New York will expand the opening of sports and arts facilities for the baseball season, the governor said.

New York will expand the opening of sports and arts facilities for the baseball season, the governor said.

New York will allow sports and performing arts venues with room for more than 2,500 people outdoors to open with limited capacity from April 1, just in time for the Yankees’ first home game of the season, Gov. Andrew M. Cuomo announced Thursday.

The state will also allow indoor arenas with room for more than 1,500 people to open with 10 percent capacity.

The governor’s announcement, which he made with Yankees and Mets officials present, is the latest in a slate with recent reopening steps he has taken, although the virus remains persistent in the state.

On Monday, the state will allow it indoor fitness classes to resume state, including in New York City, where local officials have raised objections. Cinemas in the city was also allowed to reopen earlier this month after being closed for almost a year. And on Friday, city ​​restaurants will be allowed to serve with half of its maximum capacity indoors while outside New York City, indoor dining can increase to 75 percent capacity.

“Spring is a new season,” Cuomo said Thursday. “And that’s a new attitude.”

The governor has pointed to falling rates of positive test results, virus – related deaths and hospitalizations to explain the reopens.

All three measures are dramatically lower than last spring, when the first wave of virus cases swept into the state and destroyed New York City in particular.

Goal according to a New York Times databaseNew York State is adding new virus cases with the second highest frequency in the country. As of Wednesday, the state reported an average of 36 new virus cases a day for every 100,000 residents over the past week, just after New Jersey, with 41 cases per 100,000. (The nation as a whole had an average of 17 new cases per 100,000 people.)

New York City, home to the state’s two major league baseball teams, is adding new cases at 44 cases per 100,000 – a rate per capita more than five times higher than Los Angeles County – although average hospital admissions have fallen by nearly half last month .

according to city ​​health datathe weekly average positive test rate has been close to 6.5 per cent in recent days and has not fallen below 6 per cent in more than three months. City officials have said new virus variants have likely kept their positivity from falling further, and on Thursday Mayor Bill de Blasio said questions about the variants were a reason to delay state reopening plans.

Although the New York State’s number of virus-related hospitalizations is still lower than it was at the beginning of the year, when the state experienced an increase related to holiday meetings, it is still significantly higher than it was last summer, when the state had stricter restrictions in place.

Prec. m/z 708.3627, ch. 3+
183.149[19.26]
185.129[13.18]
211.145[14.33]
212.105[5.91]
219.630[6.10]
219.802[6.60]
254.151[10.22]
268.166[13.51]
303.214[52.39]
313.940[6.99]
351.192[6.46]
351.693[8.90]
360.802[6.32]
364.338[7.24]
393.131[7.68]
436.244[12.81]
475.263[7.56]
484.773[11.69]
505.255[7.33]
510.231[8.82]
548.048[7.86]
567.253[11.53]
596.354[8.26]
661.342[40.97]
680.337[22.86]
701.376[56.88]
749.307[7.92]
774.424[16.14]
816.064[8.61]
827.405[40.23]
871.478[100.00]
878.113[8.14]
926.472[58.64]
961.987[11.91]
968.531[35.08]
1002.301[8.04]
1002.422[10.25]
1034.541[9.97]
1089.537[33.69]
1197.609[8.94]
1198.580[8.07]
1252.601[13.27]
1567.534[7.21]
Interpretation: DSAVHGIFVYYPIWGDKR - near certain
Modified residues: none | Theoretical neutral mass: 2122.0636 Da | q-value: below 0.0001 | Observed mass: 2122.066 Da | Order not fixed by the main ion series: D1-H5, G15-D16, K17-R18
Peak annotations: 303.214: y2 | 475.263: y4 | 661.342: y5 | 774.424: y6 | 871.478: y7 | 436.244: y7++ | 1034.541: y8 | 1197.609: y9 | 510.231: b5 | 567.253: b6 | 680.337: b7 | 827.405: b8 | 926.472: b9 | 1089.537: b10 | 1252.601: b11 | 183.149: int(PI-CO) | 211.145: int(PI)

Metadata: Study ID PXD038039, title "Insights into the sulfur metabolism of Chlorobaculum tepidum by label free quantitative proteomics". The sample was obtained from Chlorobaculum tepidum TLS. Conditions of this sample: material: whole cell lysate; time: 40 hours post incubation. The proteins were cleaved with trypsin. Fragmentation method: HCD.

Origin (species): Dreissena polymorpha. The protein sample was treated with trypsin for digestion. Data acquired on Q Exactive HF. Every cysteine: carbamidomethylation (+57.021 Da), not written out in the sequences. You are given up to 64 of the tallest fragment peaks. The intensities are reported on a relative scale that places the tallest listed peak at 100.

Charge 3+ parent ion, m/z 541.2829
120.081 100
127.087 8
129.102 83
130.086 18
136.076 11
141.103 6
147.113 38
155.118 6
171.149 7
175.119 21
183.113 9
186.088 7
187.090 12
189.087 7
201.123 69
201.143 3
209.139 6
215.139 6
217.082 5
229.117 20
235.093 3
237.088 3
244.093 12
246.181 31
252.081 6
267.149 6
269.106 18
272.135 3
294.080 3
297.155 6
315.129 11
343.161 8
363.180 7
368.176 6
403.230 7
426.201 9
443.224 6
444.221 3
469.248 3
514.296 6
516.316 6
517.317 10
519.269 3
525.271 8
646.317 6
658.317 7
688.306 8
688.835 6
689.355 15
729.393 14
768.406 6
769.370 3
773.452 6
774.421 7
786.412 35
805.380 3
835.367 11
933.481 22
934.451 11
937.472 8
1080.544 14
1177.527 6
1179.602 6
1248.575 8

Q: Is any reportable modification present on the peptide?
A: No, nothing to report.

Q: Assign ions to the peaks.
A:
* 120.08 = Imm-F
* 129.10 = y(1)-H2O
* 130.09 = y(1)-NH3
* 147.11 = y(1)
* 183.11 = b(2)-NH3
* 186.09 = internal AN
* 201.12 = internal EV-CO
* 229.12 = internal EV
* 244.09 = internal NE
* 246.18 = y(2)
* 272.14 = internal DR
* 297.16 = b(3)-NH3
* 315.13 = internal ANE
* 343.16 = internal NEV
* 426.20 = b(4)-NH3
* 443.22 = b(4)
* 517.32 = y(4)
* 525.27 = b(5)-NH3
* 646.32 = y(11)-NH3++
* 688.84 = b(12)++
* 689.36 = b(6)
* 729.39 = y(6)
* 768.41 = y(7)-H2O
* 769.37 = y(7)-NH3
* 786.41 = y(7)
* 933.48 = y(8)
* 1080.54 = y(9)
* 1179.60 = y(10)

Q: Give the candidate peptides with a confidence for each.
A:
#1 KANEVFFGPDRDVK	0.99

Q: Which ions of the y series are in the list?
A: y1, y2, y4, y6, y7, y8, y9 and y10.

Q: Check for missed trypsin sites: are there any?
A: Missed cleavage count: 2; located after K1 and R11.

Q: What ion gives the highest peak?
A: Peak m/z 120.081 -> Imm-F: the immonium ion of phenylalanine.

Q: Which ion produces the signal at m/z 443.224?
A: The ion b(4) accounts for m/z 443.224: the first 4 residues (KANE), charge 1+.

As of Wednesday, 4,582 people were hospitalized, down from a recent peak of 8,991 January. 21, according to state data. On aug. 30, the state registered only 418 hospital admissions.

Virus-related deaths have followed a similar trend. As of Wednesday, the state averaged 89 deaths a day over the past seven days, according to the Times database, compared to 198 January. 20.

Mr. Cuomo pointed to the persistent decline in recent months as a cause for optimism.

“Covid is coming down. The vaccine price is rising, “Cuomo said on Thursday. “Start looking forward aggressively, and let’s get back to life and livelihood. And get that economy going, because it’s safe. ”

He has also left the state’s mask mandate in place and has demanded that businesses that reopen meet significant capacity limits, safety requirements and social distancing protocols.

At sporting events, participants will be required to provide a negative coronavirus test result or proof that they have been vaccinated, similar to the requirements the state set for a playoff game in the Buffalo Bills in January, Cuomo said.

The Centers for Disease Control and Prevention recently released its guide for people in the United States who have been fully vaccinated against Covid-19, which is two weeks after the second dose of the Pfizer-BioNTech or Moderna vaccine, or two weeks after the Johnson & Johnson vaccine. It allows the resumption of some activities in a private environment between fully vaccinated individuals in small groups or a fully vaccinated household with another unvaccinated household. It emphasized how fully vaccinated people should continue to follow health and safety precautions in public, including the use of masks.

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